More than three years after the coronavirus emerged, no one can conclusively say where it came from. But what we do know, from their handling of both Covid and the mpox outbreak last summer, is that some of the world’s premier public health agencies — namely, the World Health Organization and the Centers for Disease Control and Prevention — are not nearly as prepared to respond to pandemics as many thought they were. The C.D.C., at least, has announced plans for an overhaul so that it can respond much faster to outbreaks and communicate to the public more effectively. The public has an immense interest in whether those reforms succeed: As my colleague Zeynep Tufekci wrote this month, the next, much deadlier pandemic could be just around the corner.
The United States and China, on the rocks
As I wrote last week, the international fracas caused by the downing of a Chinese spy balloon in American airspace this month was just the latest episode in a longer story of fraying ties between the world’s two great powers. U.S.-Chinese relations took a turn for the worse in 2018, when the Trump administration began a trade war with Beijing, and went further downhill after the coronavirus outbreak. At the time, The Times reported that “the entrenchment of a fundamental strategic and ideological confrontation between the world’s two largest economies” could end up being President Donald Trump’s “most consequential foreign policy legacy.” Given the way things are going, it could end up being President Biden’s, too.
The age of population anxiety
In 2021, U.S. population growth fell to its lowest rate ever, setting off a cascade of takes warning of America’s national decline. It was reasonable to wonder if the difficulty of raising a child in the United States had something to do with it. But slowing population growth is a global phenomenon: Even countries with more generous family and child care benefits have struggled to boost birthrates, and this year, China joined an expanding set of countries — which includes Italy, Japan and South Korea — whose populations have started shrinking. So anxiety about this new demographic transition is here to stay, as is the debate over just how much of a crisis it really poses.
The anti-feminist backlash
If American feminism had a high-water mark in the past few years, it was probably in 2020, when Harvey Weinstein was convicted of rape and felony sex crime charges — and even that victory was, well, debatable. In the years since, there’s been a re-evaluation of the #MeToo movement and how much it has actually done to root out sexual abuse and discrimination.
Then, in June 2022, came American feminism’s lowest watermark in decades: the Supreme Court’s overturning of Roe v. Wade. The confluence of the abrogation of the constitutional right to abortion and the backlash to #MeToo led my colleague Michelle Goldberg to conclude that feminism had arrived at a “moment of despair, the brutal comedown after a season when social transformation appeared possible.” How long will this newer season last, and where will it take us?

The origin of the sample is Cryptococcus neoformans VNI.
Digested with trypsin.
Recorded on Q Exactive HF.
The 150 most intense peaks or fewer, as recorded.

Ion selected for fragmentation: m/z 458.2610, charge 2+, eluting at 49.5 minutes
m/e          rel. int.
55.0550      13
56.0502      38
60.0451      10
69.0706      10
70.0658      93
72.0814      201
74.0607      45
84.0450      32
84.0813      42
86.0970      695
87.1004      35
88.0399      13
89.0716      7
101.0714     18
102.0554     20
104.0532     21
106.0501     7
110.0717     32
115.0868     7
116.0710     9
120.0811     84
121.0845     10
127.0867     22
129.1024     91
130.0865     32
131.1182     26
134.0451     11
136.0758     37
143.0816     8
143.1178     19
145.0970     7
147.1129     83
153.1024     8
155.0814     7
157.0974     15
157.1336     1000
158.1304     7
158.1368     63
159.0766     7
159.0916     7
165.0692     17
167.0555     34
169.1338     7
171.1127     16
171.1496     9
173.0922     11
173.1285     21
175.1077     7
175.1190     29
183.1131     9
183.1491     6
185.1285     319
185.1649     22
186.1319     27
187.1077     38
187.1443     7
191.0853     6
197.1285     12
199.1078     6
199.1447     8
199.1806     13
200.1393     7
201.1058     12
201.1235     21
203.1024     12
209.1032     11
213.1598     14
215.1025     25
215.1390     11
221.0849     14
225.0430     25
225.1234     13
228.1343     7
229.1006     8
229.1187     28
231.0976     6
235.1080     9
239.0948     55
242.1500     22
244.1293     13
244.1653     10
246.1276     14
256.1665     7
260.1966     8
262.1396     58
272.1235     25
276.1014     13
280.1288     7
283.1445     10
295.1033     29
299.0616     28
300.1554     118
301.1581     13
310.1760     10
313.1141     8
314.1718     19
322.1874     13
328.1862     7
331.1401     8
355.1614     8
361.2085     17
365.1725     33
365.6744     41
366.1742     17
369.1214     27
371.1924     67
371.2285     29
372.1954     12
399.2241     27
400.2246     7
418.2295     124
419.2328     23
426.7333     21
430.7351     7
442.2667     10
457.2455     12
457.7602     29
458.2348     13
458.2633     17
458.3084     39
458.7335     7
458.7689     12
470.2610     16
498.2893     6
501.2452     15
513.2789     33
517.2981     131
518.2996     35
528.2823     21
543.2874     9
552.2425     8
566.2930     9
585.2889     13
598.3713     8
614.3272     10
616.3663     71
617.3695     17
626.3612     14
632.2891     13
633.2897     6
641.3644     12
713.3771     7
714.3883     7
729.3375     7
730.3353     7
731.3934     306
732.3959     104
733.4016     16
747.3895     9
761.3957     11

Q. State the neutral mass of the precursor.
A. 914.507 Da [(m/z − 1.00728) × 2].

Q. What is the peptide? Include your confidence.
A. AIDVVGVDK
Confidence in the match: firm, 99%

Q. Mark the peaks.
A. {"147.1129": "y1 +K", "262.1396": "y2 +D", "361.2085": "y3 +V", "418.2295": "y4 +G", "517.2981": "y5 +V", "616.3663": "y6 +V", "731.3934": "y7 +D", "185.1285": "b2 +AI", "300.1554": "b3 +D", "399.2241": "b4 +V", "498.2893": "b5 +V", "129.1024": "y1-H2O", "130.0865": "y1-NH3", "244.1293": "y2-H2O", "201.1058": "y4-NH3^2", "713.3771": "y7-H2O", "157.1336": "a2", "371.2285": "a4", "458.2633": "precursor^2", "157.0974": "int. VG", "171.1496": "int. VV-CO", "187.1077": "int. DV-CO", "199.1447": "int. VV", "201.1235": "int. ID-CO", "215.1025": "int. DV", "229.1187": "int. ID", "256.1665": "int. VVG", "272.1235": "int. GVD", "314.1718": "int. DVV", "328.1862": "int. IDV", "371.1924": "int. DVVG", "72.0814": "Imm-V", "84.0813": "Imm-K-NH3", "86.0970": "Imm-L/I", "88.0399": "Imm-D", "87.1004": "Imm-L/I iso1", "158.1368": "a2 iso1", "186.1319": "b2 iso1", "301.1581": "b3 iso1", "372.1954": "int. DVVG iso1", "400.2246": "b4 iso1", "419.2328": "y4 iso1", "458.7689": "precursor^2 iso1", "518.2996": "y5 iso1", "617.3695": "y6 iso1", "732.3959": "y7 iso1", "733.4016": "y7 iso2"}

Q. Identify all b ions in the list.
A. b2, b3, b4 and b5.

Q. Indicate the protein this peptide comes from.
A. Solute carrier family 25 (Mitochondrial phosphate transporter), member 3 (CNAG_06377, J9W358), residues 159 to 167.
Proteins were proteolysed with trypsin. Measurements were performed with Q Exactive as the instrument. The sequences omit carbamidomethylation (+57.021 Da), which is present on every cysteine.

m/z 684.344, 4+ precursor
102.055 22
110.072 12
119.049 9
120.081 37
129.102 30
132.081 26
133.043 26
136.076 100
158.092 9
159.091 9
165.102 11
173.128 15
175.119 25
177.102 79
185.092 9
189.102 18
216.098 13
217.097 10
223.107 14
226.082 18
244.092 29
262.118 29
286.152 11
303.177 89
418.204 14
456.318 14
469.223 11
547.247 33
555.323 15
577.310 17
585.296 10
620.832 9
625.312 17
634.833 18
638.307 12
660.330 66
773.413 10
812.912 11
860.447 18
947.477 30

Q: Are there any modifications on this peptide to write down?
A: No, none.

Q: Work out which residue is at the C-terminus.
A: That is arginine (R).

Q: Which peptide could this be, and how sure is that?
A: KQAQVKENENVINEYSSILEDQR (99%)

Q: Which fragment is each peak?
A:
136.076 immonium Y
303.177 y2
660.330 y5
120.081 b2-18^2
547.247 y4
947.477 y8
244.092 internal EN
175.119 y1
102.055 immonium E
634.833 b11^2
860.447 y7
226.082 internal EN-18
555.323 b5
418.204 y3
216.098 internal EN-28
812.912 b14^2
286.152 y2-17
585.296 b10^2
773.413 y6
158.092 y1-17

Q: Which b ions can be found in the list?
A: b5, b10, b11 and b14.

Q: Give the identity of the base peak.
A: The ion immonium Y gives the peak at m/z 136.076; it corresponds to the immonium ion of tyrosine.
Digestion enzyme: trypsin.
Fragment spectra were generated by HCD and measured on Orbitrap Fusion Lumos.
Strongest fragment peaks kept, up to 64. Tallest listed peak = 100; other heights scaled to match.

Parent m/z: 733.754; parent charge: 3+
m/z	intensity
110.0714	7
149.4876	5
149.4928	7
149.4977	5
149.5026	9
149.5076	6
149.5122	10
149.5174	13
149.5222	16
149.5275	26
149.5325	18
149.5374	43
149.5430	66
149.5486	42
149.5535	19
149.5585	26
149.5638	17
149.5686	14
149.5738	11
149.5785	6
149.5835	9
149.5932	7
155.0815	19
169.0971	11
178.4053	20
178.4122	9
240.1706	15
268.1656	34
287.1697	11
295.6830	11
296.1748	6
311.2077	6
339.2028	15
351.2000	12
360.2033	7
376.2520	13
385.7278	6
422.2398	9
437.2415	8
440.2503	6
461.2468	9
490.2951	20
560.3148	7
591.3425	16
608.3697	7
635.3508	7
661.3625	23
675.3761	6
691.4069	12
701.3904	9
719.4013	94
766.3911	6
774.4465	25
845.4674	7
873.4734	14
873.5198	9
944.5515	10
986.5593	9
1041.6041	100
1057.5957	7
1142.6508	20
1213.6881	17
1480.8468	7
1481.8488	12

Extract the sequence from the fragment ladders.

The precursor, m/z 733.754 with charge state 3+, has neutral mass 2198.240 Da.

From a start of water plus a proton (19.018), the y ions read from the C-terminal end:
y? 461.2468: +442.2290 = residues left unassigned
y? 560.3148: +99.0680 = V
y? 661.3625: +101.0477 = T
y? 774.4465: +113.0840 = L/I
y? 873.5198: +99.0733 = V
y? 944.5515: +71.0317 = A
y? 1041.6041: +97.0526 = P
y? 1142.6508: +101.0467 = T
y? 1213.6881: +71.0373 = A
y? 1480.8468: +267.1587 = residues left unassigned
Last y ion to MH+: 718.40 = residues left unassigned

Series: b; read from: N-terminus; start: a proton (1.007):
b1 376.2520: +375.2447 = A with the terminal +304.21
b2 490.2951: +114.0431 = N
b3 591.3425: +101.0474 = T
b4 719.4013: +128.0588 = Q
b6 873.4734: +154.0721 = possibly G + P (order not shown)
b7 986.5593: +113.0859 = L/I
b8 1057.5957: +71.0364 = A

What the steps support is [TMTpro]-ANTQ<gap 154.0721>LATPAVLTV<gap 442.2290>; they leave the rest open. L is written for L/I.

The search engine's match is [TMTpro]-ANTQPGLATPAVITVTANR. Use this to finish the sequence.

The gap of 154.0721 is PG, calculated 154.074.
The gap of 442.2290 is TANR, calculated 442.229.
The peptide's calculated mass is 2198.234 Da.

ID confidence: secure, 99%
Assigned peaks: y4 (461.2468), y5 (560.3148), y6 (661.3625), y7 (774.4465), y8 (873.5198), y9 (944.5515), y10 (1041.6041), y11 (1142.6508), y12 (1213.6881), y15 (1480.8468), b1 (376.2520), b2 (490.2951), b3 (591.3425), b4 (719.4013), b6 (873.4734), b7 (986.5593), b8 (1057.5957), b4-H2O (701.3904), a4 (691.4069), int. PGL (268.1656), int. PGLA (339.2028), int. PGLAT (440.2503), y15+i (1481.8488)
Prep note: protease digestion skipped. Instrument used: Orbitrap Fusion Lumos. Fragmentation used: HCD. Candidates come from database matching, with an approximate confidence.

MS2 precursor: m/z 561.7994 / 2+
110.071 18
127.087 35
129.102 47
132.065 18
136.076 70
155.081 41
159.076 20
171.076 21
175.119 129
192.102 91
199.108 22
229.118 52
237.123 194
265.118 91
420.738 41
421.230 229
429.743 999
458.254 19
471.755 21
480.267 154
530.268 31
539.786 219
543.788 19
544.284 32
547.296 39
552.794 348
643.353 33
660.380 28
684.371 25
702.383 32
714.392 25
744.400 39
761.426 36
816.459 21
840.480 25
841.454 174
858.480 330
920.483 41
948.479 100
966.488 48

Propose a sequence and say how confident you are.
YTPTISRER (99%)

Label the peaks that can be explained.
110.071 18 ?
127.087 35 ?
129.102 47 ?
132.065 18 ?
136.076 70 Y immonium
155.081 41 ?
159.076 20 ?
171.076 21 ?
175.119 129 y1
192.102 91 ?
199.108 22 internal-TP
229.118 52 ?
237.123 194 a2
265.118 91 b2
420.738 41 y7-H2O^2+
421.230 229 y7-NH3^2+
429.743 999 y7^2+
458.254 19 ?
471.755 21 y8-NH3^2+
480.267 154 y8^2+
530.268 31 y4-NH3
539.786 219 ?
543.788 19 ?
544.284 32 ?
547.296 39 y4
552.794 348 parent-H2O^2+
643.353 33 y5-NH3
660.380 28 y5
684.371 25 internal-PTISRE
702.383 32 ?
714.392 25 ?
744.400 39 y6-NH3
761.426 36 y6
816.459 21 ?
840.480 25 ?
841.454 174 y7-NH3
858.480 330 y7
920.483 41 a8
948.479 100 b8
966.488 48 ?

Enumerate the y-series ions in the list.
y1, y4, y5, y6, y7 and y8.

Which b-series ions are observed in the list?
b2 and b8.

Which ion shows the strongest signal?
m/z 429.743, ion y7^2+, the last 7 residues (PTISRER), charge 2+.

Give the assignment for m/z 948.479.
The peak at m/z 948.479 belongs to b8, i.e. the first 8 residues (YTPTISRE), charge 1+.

Progressive culture, canceled
In the summer of 2020, 153 writers, artists and academics signed an open letter in Harper’s Magazine warning of a threat to American intellectual life. The signatories argued that the urge to censor, publicly shame and professionally punish anyone deemed guilty of ideological nonconformity, long common on the right, had become a prevailing tendency on the left as well, creating an intolerant climate that stifled open debate.
Apprehension about cancel culture, as it’s come to be known, was and continues to be earnestly felt by people across the political spectrum. But as the pandemic progressed, that apprehension was seized upon by the right and assimilated into a broader campaign against “wokeness,” which increasingly revolves around the exposure of America’s children to anti-racist pedagogy and gender nonconformity.
In this newsletter, I tried to speak plainly about the partisan political origins of this campaign while still giving the underlying debates that animated it a fair airing. It is common to hear these debates described as belonging to “the culture war,” which can connote an absence of material stakes. But as efforts to ban books by or about Black or L.G.B.T.Q. people and to restrict the rights of transgender Americans accelerate, the stakes have proved to be very material indeed.
In November 2019, I asked my esteemed colleagues in the Food section to weigh in on some of the culinary debates that pop up every Thanksgiving. Opinions were divided on the acceptability of canned cranberry sauce, for example, and on the advisability of frying a turkey. But on the question of turducken, most were adamantly opposed. “This is bull,” said Kim Severson, an Atlanta-based Food reporter. “It’s essentially performative Thanksgiving cooking.”
That comment elicited perhaps my favorite reader response I’ve ever received: an email from Judith Butler, arguably one of the most famous living philosophers, clarifying the meaning (or rather, one meaning) of “performative,” a word she popularized and that has since taken on a life of its own. If that response has helped even one college student navigate the notoriously difficult prose of Butler’s feminist classic “Gender Trouble,” I’ll consider this newsletter a success.
SOME MORE FOR THE ROAD